Zebra Plant or Zebra Haworthia
This succulent is great for your indoor succulent garden. It has thick, dark green leaves with white horizontal stripes on the outside of the leaves. The inside of the leaves are smooth.
Partial sun, shade
Can be grown indoors if given proper light
Typical water needs for a succulent
Plant grows up to 5″ (13 cm) tall
Rosettes grow up to 8″ (20 cm) wide
Zone 10 (Minimum 30° F | -1.1° C)
Not cold hardy
Propagation by offsets
Generally non-toxic to humans and animals
Actively grows in Spring and Fall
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Care and Propagation Information
General Care for Haworthia fasciata
Haworthia fasciata “Zebra Plant” is a common household succulent. It’s perfect for beginners, because it grows well indoors when taken care of properly. It also propagates easily, which makes it perfect for arrangements or gifts.
Haworthia fasciata “Zebra Plant” has typical watering needs for a succulent. It’s best to use the “soak and dry” method, and allow the soil to dry out completely between waterings.
Where to Plant
Haworthia fasciata is not cold hardy, so if you live in a zone that gets colder than 30° F (-1.1° C), it’s best to plant this succulent in a container that can be brought indoors.
It does best partial sun. Plant in an area of your garden that gets 4-6 hours of sunlight in the morning.
If given more sunlight it will turn a deep red color showing it is stressed. Too much sun will cause it to turn white and dry up.
If grown indoors, place in a window that gets plenty of sun.
When grown outdoors, Haworthia fasciata flowers in the fall. It has small white or pink flowers that grow on a tall, thin stem.
How to Propagate Haworthia fasciata
Haworthia fasciata “Zebra Plant” is very easily propagated through offsets.
“Zebra Plant” will produce small offsets, sprouting up around the base of the plant. Simply pull these up and allow the offsets to dry for one to two days before replanting in well-draining soil.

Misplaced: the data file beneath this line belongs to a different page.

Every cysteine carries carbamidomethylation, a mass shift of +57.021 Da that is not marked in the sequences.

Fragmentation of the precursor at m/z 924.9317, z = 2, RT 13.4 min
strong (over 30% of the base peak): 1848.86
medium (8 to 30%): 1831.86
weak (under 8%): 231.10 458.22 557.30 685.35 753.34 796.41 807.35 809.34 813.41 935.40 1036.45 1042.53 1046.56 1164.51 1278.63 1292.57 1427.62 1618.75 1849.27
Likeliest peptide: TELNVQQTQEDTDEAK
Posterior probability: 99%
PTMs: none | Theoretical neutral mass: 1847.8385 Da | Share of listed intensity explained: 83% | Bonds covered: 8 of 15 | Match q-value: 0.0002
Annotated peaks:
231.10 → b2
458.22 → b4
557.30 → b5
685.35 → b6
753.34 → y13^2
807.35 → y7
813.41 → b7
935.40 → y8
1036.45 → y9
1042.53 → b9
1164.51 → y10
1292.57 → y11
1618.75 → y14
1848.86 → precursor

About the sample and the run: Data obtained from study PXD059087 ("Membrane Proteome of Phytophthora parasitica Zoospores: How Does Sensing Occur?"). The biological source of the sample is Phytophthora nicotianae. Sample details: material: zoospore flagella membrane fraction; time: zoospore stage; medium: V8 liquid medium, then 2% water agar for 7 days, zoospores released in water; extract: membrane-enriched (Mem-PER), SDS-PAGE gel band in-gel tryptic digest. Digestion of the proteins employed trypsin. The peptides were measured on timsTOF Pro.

Commonly Mistaken For
Haworthia attenuate. The differences between the two are subtle, but there’s an easy way to tell.
The inner leaves of Haworthia fasciata “Zebra Plant” are smooth, where Haworthia attenuate has bumpier leaves. “Zebra Plant” also has fatter leaves than Haworthia attenuate.
“Zebra Plant” is also commonly mistaken for Aloe, which can also be dark to bright green, with chubby, tapered leaves.
Pairs Well With
Commonly Asked Questions
I read some articles saying that Haworthia fasciata does not need that much water. I keep my plant on a normal watering schedule. When I see that the soil is dry, I wait a few days and then water it again. Am I doing it right, or will I over-water or under-water my plant?
It sounds to me like you’re on the right track with watering your new succulent. I recommend watering just like you mentioned — soaking the soil, letting it dry completely, waiting a day or two, and then watering again.
As long as the plant seems healthy, I’d continue with the watering schedule you’re using. Take a look at this post for signs your succulent is getting too much or too little water.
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